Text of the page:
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Title: A comparative analysis between antibiotic- and nonantibiotic-associated delayed cutaneous adverse drug reactions
Austin Authors: Trubiano, Jason A ;Aung, Ar Kar;Nguyen, Mary;Fehily, Sasha R;Graudins, Linda;Cleland, Heather;Padiglione, Alex;Peleg, Anton Y
Affiliation: Austin Health, Heidelberg, Victoria, Australia
Department of Infectious Diseases, Alfred Health & Monash University, Melbourne, Victoria, Australia
Department of Infectious Diseases, Austin Health, Heidelberg, Victoria, Australia
Department of Infectious Diseases, Peter MacCallum Cancer Centre, Victoria, Australia
Department of Medicine, University of Melbourne, Parkville, Victoria, Australia
Department of General Medicine, Alfred Health, Melbourne, Victoria, Australia
Department of Pharmacy, Alfred Health & Monash University, Melbourne, Victoria, Australia
Burns Unit, Alfred Health, Melbourne, Victoria, Australia
Issue Date: Nov-2016 2016-06-07
Publication information: The Journal of Allergy and Clinical Immunology: In Practice 2016; 4(6): 1187-1193
Abstract: BACKGROUND:The difference in clinical presentation, causality assessments, and outcomes of patients with delayed antibiotic-associated cutaneous adverse drug reactions (AA-cADR) and nonantibiotic-associated (NA)-cADR is ill defined. OBJECTIVE: We examined the etiology of AA-cADR, with regard to the type of antibiotic exposure, allergy labeling, and patient outcomes, in comparison with NA-cADR. METHODS: A retrospective observational inpatient cohort study of cADR was performed from January 2004 to August 2014. Patients were divided into AA-cADR and NA-cADR groups for analysis. cADR was defined as erythema multiforme, fixed drug eruption, acute generalized erythematous pustulosis, drug reaction with eosinophilia and systemic symptoms (DRESS), drug-associated linear IgA disease, Stevens-Johnson syndrome, and toxic epidermal necrolysis. RESULTS: Of the 84 patients with cADR, 48% were AA-cADR. Male sex (60% vs 32%, P = .004), median length of stay (14.5 vs 11 days, P = .05), median Charlson comorbidity index (3 vs 1, P = .03), and inpatient mortality (20% vs 5%, P = .04) were higher in AA-cADR compared with NA-cADR. The median drug latency was lower in AA-cADR (6 vs 20 days, P = .001). Sulfonamide antibiotics and glycopeptides were implicated in 20% of AA-cADR. DRESS was more frequently reported in AA-cADR. After cADR diagnosis, further antibiotic therapy was administered in 64% of patients, higher in AA-cADR (75%, 30 of 40) compared with NA-cADR (55%, 24 of 44) (P = .06). Fluoroquinolones (53% vs 21%, P = .02), glycopeptides (vancomycin and teicoplanin; 70% vs 38%, P = .05), and carbapenems (33% vs 13%, P = .11) were used more commonly in AA-cADR. CONCLUSIONS: Antibiotics were the cause of cADR requiring hospital admission in 48% of episodes, and were associated with longer length of stay, higher age-adjusted Charlson comorbidity index, shorter drug latency, and mortality. In AA-cADR, glycopeptide and sulfonamide antibiotic exposure predominated.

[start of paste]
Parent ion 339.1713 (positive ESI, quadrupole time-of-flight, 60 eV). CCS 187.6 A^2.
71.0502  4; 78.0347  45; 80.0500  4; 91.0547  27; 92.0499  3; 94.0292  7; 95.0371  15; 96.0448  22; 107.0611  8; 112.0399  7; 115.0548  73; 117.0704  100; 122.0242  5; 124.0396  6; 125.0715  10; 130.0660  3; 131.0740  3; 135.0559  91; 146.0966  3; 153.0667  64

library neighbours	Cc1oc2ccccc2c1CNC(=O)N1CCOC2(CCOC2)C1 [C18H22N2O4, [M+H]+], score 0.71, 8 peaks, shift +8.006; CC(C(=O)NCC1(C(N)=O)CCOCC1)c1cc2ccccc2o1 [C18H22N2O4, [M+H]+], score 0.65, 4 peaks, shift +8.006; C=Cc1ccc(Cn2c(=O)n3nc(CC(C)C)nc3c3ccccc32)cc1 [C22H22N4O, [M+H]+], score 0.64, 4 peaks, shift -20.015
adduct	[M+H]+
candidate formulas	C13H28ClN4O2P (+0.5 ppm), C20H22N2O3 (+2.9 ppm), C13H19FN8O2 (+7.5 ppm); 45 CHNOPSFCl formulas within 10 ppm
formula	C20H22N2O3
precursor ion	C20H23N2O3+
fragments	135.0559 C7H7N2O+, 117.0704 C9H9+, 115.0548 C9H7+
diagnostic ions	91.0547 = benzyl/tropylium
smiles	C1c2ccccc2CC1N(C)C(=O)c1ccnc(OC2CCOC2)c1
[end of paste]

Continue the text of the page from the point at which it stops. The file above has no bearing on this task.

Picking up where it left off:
DOI: 10.1016/j.jaip.2016.04.026
ORCID: 0000-0002-5111-6367
PubMed URL:
Type: Journal Article
Subjects: Allergy
Drug reactions
Steven-johnson syndrome
toxic epidermal necrolysis
Appears in Collections:Journal articles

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